Title

A molecular signature of preclinical rheumatoid arthritis triggered by dysregulated PTPN22

UMMS Affiliation

Department of Biochemistry and Molecular Pharmacology; Thompson Lab

Publication Date

10-20-2016

Document Type

Article

Disciplines

Biochemistry | Enzymes and Coenzymes | Musculoskeletal Diseases | Rheumatology

Abstract

A unique feature of rheumatoid arthritis (RA) is the presence of anti-citrullinated protein antibodies (ACPA). Several risk factors for RA are known to increase the expression or activity of peptidyl arginine deiminases (PADs), which catalyze citrullination and, when dysregulated, can result in hypercitrullination. However, the consequence of hypercitrullination is unknown and the function of each PAD has yet to be defined. Th cells of RA patients are hypoglycolytic and hyperproliferative due to impaired expression of PFKFB3 and ATM, respectively. Here, we report that these features are also observed in peripheral blood mononuclear cells (PBMCs) from healthy at-risk individuals (ARIs). PBMCs of ARIs are also hypercitrullinated and produce more IL-2 and Th17 cytokines but fewer Th2 cytokines. These abnormal features are due to impaired induction of PTPN22, a phosphatase that also suppresses citrullination independently of its phosphatase activity. Attenuated phosphatase activity of PTPN22 results in aberrant expression of IL-2, ATM, and PFKFB3, whereas diminished nonphosphatase activity of PTPN22 leads to hypercitrullination mediated by PADs. PAD2- or PAD4-mediated hypercitrullination reduces the expression of Th2 cytokines. By contrast, only PAD2-mediated hypercitrullination can increase the expression of Th17 cytokines. Taken together, our data depict a molecular signature of preclinical RA that is triggered by impaired induction of PTPN22.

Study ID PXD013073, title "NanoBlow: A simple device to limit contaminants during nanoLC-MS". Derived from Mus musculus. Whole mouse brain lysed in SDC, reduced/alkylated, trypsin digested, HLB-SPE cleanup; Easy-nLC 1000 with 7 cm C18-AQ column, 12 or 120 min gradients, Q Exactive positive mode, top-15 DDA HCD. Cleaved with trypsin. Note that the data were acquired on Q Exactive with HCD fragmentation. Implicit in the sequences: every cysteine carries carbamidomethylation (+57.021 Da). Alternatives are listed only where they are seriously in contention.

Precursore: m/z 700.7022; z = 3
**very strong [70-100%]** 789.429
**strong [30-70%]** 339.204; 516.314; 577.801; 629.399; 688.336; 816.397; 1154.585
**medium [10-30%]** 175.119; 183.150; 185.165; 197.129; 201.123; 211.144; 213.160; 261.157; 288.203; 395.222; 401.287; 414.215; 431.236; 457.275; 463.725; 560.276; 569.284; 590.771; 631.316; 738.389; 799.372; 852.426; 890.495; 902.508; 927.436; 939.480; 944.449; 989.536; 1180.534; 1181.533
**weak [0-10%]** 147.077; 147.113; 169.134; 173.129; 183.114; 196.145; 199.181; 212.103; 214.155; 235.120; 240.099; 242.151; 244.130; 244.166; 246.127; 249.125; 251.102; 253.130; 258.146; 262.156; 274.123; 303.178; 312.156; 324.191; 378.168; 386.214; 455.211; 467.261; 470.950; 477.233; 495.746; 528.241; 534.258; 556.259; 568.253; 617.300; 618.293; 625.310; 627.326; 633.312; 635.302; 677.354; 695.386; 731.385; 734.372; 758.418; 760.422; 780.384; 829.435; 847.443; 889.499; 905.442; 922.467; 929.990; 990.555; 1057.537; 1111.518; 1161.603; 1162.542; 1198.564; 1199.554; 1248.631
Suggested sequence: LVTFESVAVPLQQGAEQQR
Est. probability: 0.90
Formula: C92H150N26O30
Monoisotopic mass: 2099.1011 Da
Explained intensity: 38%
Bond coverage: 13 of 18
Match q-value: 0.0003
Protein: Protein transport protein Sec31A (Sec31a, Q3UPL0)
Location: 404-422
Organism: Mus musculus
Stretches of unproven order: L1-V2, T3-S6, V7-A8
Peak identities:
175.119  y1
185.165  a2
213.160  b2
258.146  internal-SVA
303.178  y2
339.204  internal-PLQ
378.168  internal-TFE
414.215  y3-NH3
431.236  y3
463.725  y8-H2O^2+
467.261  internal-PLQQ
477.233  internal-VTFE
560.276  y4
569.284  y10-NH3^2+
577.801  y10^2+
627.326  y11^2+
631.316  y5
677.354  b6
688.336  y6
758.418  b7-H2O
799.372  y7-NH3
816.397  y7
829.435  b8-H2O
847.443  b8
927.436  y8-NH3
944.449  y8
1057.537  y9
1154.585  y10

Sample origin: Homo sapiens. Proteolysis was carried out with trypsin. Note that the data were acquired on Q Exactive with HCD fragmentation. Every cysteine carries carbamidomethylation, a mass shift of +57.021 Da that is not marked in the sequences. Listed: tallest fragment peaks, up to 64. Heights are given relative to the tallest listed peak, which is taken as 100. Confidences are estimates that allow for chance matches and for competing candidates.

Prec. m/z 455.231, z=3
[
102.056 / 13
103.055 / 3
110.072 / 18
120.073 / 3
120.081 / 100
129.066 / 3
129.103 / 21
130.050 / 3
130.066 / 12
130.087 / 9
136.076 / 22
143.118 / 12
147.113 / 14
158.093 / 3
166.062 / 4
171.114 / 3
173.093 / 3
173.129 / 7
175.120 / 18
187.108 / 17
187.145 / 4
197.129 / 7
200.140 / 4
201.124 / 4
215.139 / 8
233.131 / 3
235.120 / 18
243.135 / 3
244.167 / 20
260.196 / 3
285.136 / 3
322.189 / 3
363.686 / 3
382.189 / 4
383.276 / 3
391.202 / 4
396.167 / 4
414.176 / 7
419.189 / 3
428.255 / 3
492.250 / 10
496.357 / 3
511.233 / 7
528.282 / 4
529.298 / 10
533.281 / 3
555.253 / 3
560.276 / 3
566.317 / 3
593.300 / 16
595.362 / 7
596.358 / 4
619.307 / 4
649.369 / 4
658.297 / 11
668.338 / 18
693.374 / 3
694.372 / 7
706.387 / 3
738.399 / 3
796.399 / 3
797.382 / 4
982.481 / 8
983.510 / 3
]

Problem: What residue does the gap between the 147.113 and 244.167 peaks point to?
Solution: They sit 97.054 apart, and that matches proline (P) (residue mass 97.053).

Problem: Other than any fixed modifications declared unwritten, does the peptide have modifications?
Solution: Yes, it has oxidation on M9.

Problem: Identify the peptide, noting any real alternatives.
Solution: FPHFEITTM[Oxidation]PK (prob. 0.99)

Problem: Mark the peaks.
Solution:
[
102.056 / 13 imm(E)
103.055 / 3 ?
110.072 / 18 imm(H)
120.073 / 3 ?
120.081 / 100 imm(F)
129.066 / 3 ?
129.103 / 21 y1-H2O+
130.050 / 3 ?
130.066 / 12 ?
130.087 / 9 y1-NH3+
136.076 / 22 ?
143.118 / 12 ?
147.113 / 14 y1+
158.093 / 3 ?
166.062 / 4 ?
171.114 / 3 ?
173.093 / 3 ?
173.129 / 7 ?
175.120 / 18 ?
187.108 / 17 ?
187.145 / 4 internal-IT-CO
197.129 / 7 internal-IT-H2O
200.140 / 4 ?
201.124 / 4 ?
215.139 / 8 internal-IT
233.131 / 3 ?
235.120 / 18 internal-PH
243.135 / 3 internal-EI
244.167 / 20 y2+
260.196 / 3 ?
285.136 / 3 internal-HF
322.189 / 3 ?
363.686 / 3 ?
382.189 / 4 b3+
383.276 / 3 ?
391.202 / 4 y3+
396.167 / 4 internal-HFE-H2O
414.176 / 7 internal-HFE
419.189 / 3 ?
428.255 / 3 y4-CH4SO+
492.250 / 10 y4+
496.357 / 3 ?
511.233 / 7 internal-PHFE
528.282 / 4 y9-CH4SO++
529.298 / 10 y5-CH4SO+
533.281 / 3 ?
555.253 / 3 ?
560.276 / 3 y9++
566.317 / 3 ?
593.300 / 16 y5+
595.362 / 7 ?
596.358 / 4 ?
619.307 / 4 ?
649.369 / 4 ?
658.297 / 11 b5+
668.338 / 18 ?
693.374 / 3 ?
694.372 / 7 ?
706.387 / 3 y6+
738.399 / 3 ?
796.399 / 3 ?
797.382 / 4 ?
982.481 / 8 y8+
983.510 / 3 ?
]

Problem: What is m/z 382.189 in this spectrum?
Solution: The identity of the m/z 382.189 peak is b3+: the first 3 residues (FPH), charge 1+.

Source

JCI Insight. 2016 Oct 20;1(17):e90045. Link to article on publisher's site

Comments

Full list of authors omitted for brevity. For full list see article.

Related Resources

Link to Article in PubMed

Journal/Book/Conference Title

JCI insight

PubMed ID

27777982